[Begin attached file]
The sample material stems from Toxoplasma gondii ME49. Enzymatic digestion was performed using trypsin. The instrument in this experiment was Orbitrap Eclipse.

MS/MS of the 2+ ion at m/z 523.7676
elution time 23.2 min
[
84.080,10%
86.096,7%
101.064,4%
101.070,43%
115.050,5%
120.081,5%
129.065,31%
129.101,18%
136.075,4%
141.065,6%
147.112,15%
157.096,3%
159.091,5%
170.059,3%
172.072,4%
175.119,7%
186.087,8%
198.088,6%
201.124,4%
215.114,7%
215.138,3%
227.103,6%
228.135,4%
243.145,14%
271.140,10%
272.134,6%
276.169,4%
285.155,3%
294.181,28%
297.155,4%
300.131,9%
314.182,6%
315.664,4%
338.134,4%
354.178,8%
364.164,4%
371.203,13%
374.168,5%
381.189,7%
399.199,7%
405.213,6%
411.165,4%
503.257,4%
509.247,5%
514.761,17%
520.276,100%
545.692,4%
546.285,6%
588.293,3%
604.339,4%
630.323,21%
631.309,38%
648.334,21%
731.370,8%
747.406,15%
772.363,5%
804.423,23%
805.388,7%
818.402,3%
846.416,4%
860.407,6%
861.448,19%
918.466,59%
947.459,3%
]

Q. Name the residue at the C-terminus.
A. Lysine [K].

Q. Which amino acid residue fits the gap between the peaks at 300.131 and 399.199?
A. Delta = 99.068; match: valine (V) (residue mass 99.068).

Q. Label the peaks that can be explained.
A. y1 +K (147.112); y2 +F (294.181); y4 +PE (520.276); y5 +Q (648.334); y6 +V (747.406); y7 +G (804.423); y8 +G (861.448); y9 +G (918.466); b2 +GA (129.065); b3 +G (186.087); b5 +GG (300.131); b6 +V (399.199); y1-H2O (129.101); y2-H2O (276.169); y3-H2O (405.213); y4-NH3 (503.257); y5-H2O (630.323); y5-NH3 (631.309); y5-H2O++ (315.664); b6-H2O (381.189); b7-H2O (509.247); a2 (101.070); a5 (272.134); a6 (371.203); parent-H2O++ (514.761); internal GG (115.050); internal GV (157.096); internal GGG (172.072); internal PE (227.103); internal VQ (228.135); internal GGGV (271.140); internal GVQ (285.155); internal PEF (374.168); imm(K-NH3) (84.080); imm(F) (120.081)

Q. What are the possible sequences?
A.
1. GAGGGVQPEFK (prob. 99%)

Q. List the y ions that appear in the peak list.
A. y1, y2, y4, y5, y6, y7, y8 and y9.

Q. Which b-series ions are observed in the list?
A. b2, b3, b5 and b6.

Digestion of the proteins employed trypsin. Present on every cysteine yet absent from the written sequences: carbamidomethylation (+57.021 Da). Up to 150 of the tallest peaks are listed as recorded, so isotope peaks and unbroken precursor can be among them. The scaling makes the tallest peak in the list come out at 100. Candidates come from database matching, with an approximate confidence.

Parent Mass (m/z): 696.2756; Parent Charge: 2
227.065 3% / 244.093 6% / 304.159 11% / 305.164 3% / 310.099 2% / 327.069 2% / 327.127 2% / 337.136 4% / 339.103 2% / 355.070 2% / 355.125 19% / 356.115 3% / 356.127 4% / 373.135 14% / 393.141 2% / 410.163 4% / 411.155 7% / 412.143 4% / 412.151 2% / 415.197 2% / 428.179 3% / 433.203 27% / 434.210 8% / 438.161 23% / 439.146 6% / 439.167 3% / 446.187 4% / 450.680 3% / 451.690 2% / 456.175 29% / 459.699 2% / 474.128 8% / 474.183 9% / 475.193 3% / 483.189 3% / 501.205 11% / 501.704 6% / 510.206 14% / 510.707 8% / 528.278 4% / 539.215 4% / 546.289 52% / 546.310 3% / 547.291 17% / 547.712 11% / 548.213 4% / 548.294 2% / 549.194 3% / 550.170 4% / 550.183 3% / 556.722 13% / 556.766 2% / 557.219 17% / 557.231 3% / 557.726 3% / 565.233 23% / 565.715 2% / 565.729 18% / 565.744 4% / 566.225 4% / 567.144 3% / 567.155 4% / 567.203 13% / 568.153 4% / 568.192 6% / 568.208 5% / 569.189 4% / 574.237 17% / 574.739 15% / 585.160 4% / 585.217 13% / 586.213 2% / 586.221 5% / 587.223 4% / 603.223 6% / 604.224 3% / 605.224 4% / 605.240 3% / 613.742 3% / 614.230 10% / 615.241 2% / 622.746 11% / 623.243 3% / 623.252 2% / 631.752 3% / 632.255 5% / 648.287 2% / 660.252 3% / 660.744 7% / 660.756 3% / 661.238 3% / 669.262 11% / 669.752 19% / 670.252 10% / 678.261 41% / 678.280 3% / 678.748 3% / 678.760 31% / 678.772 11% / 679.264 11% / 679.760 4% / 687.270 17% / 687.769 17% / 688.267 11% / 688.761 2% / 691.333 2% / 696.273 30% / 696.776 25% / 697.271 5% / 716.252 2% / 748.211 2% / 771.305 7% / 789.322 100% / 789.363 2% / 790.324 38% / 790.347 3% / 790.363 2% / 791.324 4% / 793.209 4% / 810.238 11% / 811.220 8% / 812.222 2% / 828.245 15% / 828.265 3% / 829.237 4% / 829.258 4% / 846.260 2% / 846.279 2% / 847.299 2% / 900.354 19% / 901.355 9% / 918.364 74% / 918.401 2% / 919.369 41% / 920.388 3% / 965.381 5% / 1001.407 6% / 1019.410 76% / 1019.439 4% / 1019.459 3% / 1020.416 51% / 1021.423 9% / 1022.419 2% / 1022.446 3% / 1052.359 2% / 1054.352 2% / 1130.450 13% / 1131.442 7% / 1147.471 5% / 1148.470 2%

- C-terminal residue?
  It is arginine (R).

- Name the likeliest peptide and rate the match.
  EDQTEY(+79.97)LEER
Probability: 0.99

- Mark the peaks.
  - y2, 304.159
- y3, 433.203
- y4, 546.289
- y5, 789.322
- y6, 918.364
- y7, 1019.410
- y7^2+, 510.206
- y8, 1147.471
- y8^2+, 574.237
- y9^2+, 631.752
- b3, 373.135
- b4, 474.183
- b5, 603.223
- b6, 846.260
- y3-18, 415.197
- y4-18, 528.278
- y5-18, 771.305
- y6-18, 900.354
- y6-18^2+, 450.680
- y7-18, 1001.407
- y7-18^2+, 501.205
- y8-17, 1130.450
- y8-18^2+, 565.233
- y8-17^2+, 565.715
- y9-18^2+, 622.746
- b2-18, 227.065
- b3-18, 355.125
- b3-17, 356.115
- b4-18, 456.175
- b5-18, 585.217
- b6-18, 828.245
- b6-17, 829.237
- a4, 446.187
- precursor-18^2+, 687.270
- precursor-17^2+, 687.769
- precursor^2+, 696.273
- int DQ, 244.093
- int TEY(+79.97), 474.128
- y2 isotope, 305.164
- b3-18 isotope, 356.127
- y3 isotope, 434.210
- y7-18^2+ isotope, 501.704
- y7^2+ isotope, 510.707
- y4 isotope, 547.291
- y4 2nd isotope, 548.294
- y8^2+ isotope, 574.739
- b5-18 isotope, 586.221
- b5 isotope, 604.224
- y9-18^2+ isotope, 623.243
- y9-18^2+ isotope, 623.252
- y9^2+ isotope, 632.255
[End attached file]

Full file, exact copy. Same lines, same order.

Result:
The sample material stems from Toxoplasma gondii ME49. Enzymatic digestion was performed using trypsin. The instrument in this experiment was Orbitrap Eclipse.

MS/MS of the 2+ ion at m/z 523.7676
elution time 23.2 min
[
84.080,10%
86.096,7%
101.064,4%
101.070,43%
115.050,5%
120.081,5%
129.065,31%
129.101,18%
136.075,4%
141.065,6%
147.112,15%
157.096,3%
159.091,5%
170.059,3%
172.072,4%
175.119,7%
186.087,8%
198.088,6%
201.124,4%
215.114,7%
215.138,3%
227.103,6%
228.135,4%
243.145,14%
271.140,10%
272.134,6%
276.169,4%
285.155,3%
294.181,28%
297.155,4%
300.131,9%
314.182,6%
315.664,4%
338.134,4%
354.178,8%
364.164,4%
371.203,13%
374.168,5%
381.189,7%
399.199,7%
405.213,6%
411.165,4%
503.257,4%
509.247,5%
514.761,17%
520.276,100%
545.692,4%
546.285,6%
588.293,3%
604.339,4%
630.323,21%
631.309,38%
648.334,21%
731.370,8%
747.406,15%
772.363,5%
804.423,23%
805.388,7%
818.402,3%
846.416,4%
860.407,6%
861.448,19%
918.466,59%
947.459,3%
]

Q. Name the residue at the C-terminus.
A. Lysine [K].

Q. Which amino acid residue fits the gap between the peaks at 300.131 and 399.199?
A. Delta = 99.068; match: valine (V) (residue mass 99.068).

Q. Label the peaks that can be explained.
A. y1 +K (147.112); y2 +F (294.181); y4 +PE (520.276); y5 +Q (648.334); y6 +V (747.406); y7 +G (804.423); y8 +G (861.448); y9 +G (918.466); b2 +GA (129.065); b3 +G (186.087); b5 +GG (300.131); b6 +V (399.199); y1-H2O (129.101); y2-H2O (276.169); y3-H2O (405.213); y4-NH3 (503.257); y5-H2O (630.323); y5-NH3 (631.309); y5-H2O++ (315.664); b6-H2O (381.189); b7-H2O (509.247); a2 (101.070); a5 (272.134); a6 (371.203); parent-H2O++ (514.761); internal GG (115.050); internal GV (157.096); internal GGG (172.072); internal PE (227.103); internal VQ (228.135); internal GGGV (271.140); internal GVQ (285.155); internal PEF (374.168); imm(K-NH3) (84.080); imm(F) (120.081)

Q. What are the possible sequences?
A.
1. GAGGGVQPEFK (prob. 99%)

Q. List the y ions that appear in the peak list.
A. y1, y2, y4, y5, y6, y7, y8 and y9.

Q. Which b-series ions are observed in the list?
A. b2, b3, b5 and b6.

Digestion of the proteins employed trypsin. Present on every cysteine yet absent from the written sequences: carbamidomethylation (+57.021 Da). Up to 150 of the tallest peaks are listed as recorded, so isotope peaks and unbroken precursor can be among them. The scaling makes the tallest peak in the list come out at 100. Candidates come from database matching, with an approximate confidence.

Parent Mass (m/z): 696.2756; Parent Charge: 2
227.065 3% / 244.093 6% / 304.159 11% / 305.164 3% / 310.099 2% / 327.069 2% / 327.127 2% / 337.136 4% / 339.103 2% / 355.070 2% / 355.125 19% / 356.115 3% / 356.127 4% / 373.135 14% / 393.141 2% / 410.163 4% / 411.155 7% / 412.143 4% / 412.151 2% / 415.197 2% / 428.179 3% / 433.203 27% / 434.210 8% / 438.161 23% / 439.146 6% / 439.167 3% / 446.187 4% / 450.680 3% / 451.690 2% / 456.175 29% / 459.699 2% / 474.128 8% / 474.183 9% / 475.193 3% / 483.189 3% / 501.205 11% / 501.704 6% / 510.206 14% / 510.707 8% / 528.278 4% / 539.215 4% / 546.289 52% / 546.310 3% / 547.291 17% / 547.712 11% / 548.213 4% / 548.294 2% / 549.194 3% / 550.170 4% / 550.183 3% / 556.722 13% / 556.766 2% / 557.219 17% / 557.231 3% / 557.726 3% / 565.233 23% / 565.715 2% / 565.729 18% / 565.744 4% / 566.225 4% / 567.144 3% / 567.155 4% / 567.203 13% / 568.153 4% / 568.192 6% / 568.208 5% / 569.189 4% / 574.237 17% / 574.739 15% / 585.160 4% / 585.217 13% / 586.213 2% / 586.221 5% / 587.223 4% / 603.223 6% / 604.224 3% / 605.224 4% / 605.240 3% / 613.742 3% / 614.230 10% / 615.241 2% / 622.746 11% / 623.243 3% / 623.252 2% / 631.752 3% / 632.255 5% / 648.287 2% / 660.252 3% / 660.744 7% / 660.756 3% / 661.238 3% / 669.262 11% / 669.752 19% / 670.252 10% / 678.261 41% / 678.280 3% / 678.748 3% / 678.760 31% / 678.772 11% / 679.264 11% / 679.760 4% / 687.270 17% / 687.769 17% / 688.267 11% / 688.761 2% / 691.333 2% / 696.273 30% / 696.776 25% / 697.271 5% / 716.252 2% / 748.211 2% / 771.305 7% / 789.322 100% / 789.363 2% / 790.324 38% / 790.347 3% / 790.363 2% / 791.324 4% / 793.209 4% / 810.238 11% / 811.220 8% / 812.222 2% / 828.245 15% / 828.265 3% / 829.237 4% / 829.258 4% / 846.260 2% / 846.279 2% / 847.299 2% / 900.354 19% / 901.355 9% / 918.364 74% / 918.401 2% / 919.369 41% / 920.388 3% / 965.381 5% / 1001.407 6% / 1019.410 76% / 1019.439 4% / 1019.459 3% / 1020.416 51% / 1021.423 9% / 1022.419 2% / 1022.446 3% / 1052.359 2% / 1054.352 2% / 1130.450 13% / 1131.442 7% / 1147.471 5% / 1148.470 2%

- C-terminal residue?
  It is arginine (R).

- Name the likeliest peptide and rate the match.
  EDQTEY(+79.97)LEER
Probability: 0.99

- Mark the peaks.
  - y2, 304.159
- y3, 433.203
- y4, 546.289
- y5, 789.322
- y6, 918.364
- y7, 1019.410
- y7^2+, 510.206
- y8, 1147.471
- y8^2+, 574.237
- y9^2+, 631.752
- b3, 373.135
- b4, 474.183
- b5, 603.223
- b6, 846.260
- y3-18, 415.197
- y4-18, 528.278
- y5-18, 771.305
- y6-18, 900.354
- y6-18^2+, 450.680
- y7-18, 1001.407
- y7-18^2+, 501.205
- y8-17, 1130.450
- y8-18^2+, 565.233
- y8-17^2+, 565.715
- y9-18^2+, 622.746
- b2-18, 227.065
- b3-18, 355.125
- b3-17, 356.115
- b4-18, 456.175
- b5-18, 585.217
- b6-18, 828.245
- b6-17, 829.237
- a4, 446.187
- precursor-18^2+, 687.270
- precursor-17^2+, 687.769
- precursor^2+, 696.273
- int DQ, 244.093
- int TEY(+79.97), 474.128
- y2 isotope, 305.164
- b3-18 isotope, 356.127
- y3 isotope, 434.210
- y7-18^2+ isotope, 501.704
- y7^2+ isotope, 510.707
- y4 isotope, 547.291
- y4 2nd isotope, 548.294
- y8^2+ isotope, 574.739
- b5-18 isotope, 586.221
- b5 isotope, 604.224
- y9-18^2+ isotope, 623.243
- y9-18^2+ isotope, 623.252
- y9^2+ isotope, 632.255